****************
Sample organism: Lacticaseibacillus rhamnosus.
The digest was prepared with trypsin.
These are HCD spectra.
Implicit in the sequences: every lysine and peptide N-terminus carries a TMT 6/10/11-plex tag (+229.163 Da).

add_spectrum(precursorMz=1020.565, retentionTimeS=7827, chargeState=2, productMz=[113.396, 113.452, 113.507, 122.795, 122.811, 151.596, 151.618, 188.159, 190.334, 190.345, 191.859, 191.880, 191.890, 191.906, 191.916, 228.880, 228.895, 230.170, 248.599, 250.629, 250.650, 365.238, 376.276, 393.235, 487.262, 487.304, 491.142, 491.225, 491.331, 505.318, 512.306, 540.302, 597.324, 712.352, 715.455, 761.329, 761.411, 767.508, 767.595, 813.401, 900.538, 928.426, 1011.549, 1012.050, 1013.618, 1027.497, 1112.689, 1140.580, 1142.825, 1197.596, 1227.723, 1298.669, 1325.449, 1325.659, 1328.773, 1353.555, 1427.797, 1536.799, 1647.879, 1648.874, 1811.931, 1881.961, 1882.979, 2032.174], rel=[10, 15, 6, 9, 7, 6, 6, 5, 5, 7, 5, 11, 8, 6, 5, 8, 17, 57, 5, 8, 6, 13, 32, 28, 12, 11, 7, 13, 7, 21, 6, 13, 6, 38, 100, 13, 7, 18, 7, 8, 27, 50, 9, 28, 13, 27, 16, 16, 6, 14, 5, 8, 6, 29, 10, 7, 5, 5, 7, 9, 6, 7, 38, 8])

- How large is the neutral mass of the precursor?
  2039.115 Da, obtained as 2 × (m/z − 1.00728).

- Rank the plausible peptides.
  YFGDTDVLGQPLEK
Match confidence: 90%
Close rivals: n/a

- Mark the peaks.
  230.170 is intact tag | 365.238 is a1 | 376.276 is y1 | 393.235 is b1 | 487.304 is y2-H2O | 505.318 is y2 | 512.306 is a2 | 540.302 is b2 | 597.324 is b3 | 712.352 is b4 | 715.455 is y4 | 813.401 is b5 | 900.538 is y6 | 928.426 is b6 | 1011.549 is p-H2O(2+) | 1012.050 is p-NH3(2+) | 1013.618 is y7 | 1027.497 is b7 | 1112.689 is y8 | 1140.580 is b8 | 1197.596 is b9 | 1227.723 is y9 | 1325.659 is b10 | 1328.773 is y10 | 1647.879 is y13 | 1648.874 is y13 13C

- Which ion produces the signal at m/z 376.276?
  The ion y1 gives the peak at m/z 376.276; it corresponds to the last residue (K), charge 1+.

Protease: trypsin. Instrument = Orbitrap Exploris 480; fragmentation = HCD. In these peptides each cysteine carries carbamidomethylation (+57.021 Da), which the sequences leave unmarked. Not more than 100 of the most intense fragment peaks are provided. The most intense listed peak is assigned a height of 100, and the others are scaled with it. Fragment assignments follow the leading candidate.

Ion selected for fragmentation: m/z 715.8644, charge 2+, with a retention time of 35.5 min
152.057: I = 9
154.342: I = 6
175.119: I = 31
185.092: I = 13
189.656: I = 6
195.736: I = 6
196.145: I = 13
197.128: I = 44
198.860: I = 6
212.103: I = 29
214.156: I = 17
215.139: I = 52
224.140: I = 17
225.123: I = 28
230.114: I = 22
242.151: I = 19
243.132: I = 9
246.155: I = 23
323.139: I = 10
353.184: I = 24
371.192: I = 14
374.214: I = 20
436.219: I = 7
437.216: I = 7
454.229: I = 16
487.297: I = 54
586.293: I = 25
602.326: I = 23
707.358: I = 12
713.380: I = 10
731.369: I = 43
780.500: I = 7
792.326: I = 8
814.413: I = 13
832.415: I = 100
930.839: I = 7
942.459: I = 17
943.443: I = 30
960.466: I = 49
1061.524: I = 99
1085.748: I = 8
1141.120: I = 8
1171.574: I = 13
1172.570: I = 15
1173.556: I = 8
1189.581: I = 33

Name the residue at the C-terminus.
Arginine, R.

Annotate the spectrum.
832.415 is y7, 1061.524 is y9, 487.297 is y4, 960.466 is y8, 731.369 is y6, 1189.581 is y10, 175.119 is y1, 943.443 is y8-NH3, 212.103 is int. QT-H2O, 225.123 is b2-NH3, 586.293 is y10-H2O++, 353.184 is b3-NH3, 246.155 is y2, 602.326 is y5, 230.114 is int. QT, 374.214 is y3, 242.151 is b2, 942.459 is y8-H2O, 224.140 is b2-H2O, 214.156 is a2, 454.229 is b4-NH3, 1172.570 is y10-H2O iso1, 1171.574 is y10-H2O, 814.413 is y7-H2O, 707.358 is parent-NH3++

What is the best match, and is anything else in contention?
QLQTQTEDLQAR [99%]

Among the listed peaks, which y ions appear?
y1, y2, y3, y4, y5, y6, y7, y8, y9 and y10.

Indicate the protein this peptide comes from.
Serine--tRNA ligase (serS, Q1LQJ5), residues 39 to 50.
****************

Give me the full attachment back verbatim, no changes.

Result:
Sample organism: Lacticaseibacillus rhamnosus.
The digest was prepared with trypsin.
These are HCD spectra.
Implicit in the sequences: every lysine and peptide N-terminus carries a TMT 6/10/11-plex tag (+229.163 Da).

add_spectrum(precursorMz=1020.565, retentionTimeS=7827, chargeState=2, productMz=[113.396, 113.452, 113.507, 122.795, 122.811, 151.596, 151.618, 188.159, 190.334, 190.345, 191.859, 191.880, 191.890, 191.906, 191.916, 228.880, 228.895, 230.170, 248.599, 250.629, 250.650, 365.238, 376.276, 393.235, 487.262, 487.304, 491.142, 491.225, 491.331, 505.318, 512.306, 540.302, 597.324, 712.352, 715.455, 761.329, 761.411, 767.508, 767.595, 813.401, 900.538, 928.426, 1011.549, 1012.050, 1013.618, 1027.497, 1112.689, 1140.580, 1142.825, 1197.596, 1227.723, 1298.669, 1325.449, 1325.659, 1328.773, 1353.555, 1427.797, 1536.799, 1647.879, 1648.874, 1811.931, 1881.961, 1882.979, 2032.174], rel=[10, 15, 6, 9, 7, 6, 6, 5, 5, 7, 5, 11, 8, 6, 5, 8, 17, 57, 5, 8, 6, 13, 32, 28, 12, 11, 7, 13, 7, 21, 6, 13, 6, 38, 100, 13, 7, 18, 7, 8, 27, 50, 9, 28, 13, 27, 16, 16, 6, 14, 5, 8, 6, 29, 10, 7, 5, 5, 7, 9, 6, 7, 38, 8])

- How large is the neutral mass of the precursor?
  2039.115 Da, obtained as 2 × (m/z − 1.00728).

- Rank the plausible peptides.
  YFGDTDVLGQPLEK
Match confidence: 90%
Close rivals: n/a

- Mark the peaks.
  230.170 is intact tag | 365.238 is a1 | 376.276 is y1 | 393.235 is b1 | 487.304 is y2-H2O | 505.318 is y2 | 512.306 is a2 | 540.302 is b2 | 597.324 is b3 | 712.352 is b4 | 715.455 is y4 | 813.401 is b5 | 900.538 is y6 | 928.426 is b6 | 1011.549 is p-H2O(2+) | 1012.050 is p-NH3(2+) | 1013.618 is y7 | 1027.497 is b7 | 1112.689 is y8 | 1140.580 is b8 | 1197.596 is b9 | 1227.723 is y9 | 1325.659 is b10 | 1328.773 is y10 | 1647.879 is y13 | 1648.874 is y13 13C

- Which ion produces the signal at m/z 376.276?
  The ion y1 gives the peak at m/z 376.276; it corresponds to the last residue (K), charge 1+.

Protease: trypsin. Instrument = Orbitrap Exploris 480; fragmentation = HCD. In these peptides each cysteine carries carbamidomethylation (+57.021 Da), which the sequences leave unmarked. Not more than 100 of the most intense fragment peaks are provided. The most intense listed peak is assigned a height of 100, and the others are scaled with it. Fragment assignments follow the leading candidate.

Ion selected for fragmentation: m/z 715.8644, charge 2+, with a retention time of 35.5 min
152.057: I = 9
154.342: I = 6
175.119: I = 31
185.092: I = 13
189.656: I = 6
195.736: I = 6
196.145: I = 13
197.128: I = 44
198.860: I = 6
212.103: I = 29
214.156: I = 17
215.139: I = 52
224.140: I = 17
225.123: I = 28
230.114: I = 22
242.151: I = 19
243.132: I = 9
246.155: I = 23
323.139: I = 10
353.184: I = 24
371.192: I = 14
374.214: I = 20
436.219: I = 7
437.216: I = 7
454.229: I = 16
487.297: I = 54
586.293: I = 25
602.326: I = 23
707.358: I = 12
713.380: I = 10
731.369: I = 43
780.500: I = 7
792.326: I = 8
814.413: I = 13
832.415: I = 100
930.839: I = 7
942.459: I = 17
943.443: I = 30
960.466: I = 49
1061.524: I = 99
1085.748: I = 8
1141.120: I = 8
1171.574: I = 13
1172.570: I = 15
1173.556: I = 8
1189.581: I = 33

Name the residue at the C-terminus.
Arginine, R.

Annotate the spectrum.
832.415 is y7, 1061.524 is y9, 487.297 is y4, 960.466 is y8, 731.369 is y6, 1189.581 is y10, 175.119 is y1, 943.443 is y8-NH3, 212.103 is int. QT-H2O, 225.123 is b2-NH3, 586.293 is y10-H2O++, 353.184 is b3-NH3, 246.155 is y2, 602.326 is y5, 230.114 is int. QT, 374.214 is y3, 242.151 is b2, 942.459 is y8-H2O, 224.140 is b2-H2O, 214.156 is a2, 454.229 is b4-NH3, 1172.570 is y10-H2O iso1, 1171.574 is y10-H2O, 814.413 is y7-H2O, 707.358 is parent-NH3++

What is the best match, and is anything else in contention?
QLQTQTEDLQAR [99%]

Among the listed peaks, which y ions appear?
y1, y2, y3, y4, y5, y6, y7, y8, y9 and y10.

Indicate the protein this peptide comes from.
Serine--tRNA ligase (serS, Q1LQJ5), residues 39 to 50.